Then began the long trudge back to the car. From the top of El Capitan it was roughly 11.8miles of rolling downhill forested single track and unmaintained access road (dirt) back to my car at Bridal Veil. No more views, just closing out the loop…in the dark. As I crested the final small hill near Ribbon Meadow the last remnants of the sun lit the sky up in an array of yellows, oranges, reds and pinks, then into the darkness I descended. My legs were very happy on the somewhat rough downhill single track, and soon I found myself at the unsigned turn off for the Old Big Oakflat Rd, an unmaintained access road that the park service had ‘let go’ of and is now know as the ‘Rock slide’ trail for good reason. As I started jogging down the old road grade I found out what 50years without maintenance can do, hundreds of downed trees, tree branches growing right into the track, manzanita narrowing the path to 1-2ft wide, and finally the rock slides. Just after an old view point known as Rainbow View (it was dark, no views) the old road had been ravaged by dozens of large rocks slides, some that have completely wiped out the old road grade. Ever tried navigating sideways through a large talus field in the dark? It’s not easy, and was very frustrating. In all the descent down the Old Big Oakflat Rd was mentally the most painful and frustrating part of the day, because my legs felt good and wanted to run, but I could never get a rhythm going because of the overgrowth and rock slides. Finally after much rock hoping and thrashing I popped out on the maintained service road at the bottom and hopped on the Valley trail that would take me back to the Pohono bridge and the Bridal Veil parking area. I jogged my way across the valley, finally reaching the Bridal Veil parking lot at 10:48pm (mm64.5), completing the whole loop in 17h55min, not blazing fast by any means, but I’d gotten it done.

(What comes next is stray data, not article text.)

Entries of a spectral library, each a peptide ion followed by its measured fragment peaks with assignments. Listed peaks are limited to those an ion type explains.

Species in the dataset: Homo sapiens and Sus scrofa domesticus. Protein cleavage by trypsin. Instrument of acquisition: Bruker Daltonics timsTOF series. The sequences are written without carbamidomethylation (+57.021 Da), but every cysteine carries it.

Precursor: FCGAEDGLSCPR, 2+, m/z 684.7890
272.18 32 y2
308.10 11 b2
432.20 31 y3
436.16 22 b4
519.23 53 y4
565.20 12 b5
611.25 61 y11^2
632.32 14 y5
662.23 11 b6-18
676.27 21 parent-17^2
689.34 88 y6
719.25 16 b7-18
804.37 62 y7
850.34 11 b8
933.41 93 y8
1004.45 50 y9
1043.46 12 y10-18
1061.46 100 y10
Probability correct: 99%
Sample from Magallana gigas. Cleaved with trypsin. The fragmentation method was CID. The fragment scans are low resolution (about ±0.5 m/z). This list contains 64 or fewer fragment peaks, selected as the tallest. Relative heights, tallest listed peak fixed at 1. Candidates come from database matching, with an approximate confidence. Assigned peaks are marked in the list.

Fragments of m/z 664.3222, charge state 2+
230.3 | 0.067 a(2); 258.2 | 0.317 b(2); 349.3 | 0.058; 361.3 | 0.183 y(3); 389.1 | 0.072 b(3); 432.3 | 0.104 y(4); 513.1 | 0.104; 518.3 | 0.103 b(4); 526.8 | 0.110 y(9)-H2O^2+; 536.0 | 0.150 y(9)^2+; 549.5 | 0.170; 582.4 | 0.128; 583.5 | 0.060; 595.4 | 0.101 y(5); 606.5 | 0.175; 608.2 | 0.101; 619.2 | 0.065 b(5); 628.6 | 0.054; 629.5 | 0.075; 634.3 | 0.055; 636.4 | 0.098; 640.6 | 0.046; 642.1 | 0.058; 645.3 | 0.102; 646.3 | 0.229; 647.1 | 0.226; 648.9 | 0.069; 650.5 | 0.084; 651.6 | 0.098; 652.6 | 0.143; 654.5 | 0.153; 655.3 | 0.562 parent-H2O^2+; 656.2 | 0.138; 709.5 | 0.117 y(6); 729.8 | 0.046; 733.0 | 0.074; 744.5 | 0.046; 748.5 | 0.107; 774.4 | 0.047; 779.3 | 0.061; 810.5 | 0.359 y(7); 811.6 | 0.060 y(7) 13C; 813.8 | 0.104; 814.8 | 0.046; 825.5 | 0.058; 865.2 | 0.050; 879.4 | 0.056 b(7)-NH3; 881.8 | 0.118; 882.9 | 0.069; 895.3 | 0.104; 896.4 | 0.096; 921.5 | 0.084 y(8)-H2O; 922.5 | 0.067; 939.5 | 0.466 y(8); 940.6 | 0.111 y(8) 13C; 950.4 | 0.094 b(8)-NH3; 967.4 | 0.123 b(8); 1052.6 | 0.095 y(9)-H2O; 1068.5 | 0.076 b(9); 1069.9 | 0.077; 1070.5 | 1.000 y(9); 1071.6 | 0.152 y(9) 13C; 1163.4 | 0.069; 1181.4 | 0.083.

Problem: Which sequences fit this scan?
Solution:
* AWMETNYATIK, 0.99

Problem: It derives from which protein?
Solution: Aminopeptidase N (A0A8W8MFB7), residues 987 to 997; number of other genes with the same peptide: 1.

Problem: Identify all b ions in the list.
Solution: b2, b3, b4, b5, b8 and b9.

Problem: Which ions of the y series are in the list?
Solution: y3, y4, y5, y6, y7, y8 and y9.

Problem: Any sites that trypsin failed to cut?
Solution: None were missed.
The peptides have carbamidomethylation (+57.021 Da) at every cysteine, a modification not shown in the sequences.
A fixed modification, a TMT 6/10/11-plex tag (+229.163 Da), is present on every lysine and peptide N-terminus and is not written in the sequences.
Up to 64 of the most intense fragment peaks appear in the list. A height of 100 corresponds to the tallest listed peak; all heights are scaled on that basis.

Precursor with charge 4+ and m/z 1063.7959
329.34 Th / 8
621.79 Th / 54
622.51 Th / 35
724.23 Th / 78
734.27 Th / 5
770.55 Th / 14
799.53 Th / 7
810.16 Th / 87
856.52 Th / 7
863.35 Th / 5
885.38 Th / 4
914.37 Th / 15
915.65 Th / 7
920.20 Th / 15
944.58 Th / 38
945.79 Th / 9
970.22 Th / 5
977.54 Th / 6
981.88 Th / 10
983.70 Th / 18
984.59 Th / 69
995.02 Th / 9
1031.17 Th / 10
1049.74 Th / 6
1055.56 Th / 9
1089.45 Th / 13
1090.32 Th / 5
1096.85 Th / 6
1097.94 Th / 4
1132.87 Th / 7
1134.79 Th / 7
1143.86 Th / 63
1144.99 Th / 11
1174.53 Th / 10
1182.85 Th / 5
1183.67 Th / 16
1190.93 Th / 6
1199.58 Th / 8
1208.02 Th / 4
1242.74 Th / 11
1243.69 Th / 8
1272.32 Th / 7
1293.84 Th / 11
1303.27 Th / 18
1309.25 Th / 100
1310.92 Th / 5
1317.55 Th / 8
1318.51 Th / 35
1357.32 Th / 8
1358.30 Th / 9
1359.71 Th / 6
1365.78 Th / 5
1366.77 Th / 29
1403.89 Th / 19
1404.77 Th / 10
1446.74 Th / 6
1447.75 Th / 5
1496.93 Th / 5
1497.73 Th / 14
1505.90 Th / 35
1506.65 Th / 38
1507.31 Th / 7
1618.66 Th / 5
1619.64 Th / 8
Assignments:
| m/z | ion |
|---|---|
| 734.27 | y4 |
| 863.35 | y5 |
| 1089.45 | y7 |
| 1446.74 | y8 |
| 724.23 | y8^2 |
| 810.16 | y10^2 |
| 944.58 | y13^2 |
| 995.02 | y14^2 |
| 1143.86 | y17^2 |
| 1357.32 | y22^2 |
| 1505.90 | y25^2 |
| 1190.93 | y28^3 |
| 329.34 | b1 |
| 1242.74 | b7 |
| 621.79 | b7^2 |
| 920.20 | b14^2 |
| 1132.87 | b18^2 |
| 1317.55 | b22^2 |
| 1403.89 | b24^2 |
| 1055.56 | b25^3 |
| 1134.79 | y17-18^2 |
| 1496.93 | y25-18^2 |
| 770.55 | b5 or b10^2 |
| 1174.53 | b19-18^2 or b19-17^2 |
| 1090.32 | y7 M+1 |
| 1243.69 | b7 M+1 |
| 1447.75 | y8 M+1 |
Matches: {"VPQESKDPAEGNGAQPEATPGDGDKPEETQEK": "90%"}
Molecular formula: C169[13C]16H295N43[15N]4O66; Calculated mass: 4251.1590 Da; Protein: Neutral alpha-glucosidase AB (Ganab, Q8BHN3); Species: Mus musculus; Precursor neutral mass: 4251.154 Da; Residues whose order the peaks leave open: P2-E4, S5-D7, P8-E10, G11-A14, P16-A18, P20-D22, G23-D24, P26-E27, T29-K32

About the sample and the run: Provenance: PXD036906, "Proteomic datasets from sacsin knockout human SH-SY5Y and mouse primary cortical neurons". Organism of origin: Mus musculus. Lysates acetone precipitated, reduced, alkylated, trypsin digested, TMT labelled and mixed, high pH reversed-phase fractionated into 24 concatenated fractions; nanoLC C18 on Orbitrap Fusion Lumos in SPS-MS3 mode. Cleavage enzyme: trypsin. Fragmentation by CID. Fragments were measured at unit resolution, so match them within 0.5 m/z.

I was exhausted, but very happy with the long day. After a quick rinse off in the Merced River (I was filthy) I threw all my gear into the back of the car and drove just outside the park boundaries to a logging road I’d found the previous night and was out within minutes, the rest of the drive to meet my family at the Lair of the Bear where we’d be camping until Saturday would have to wait until morning.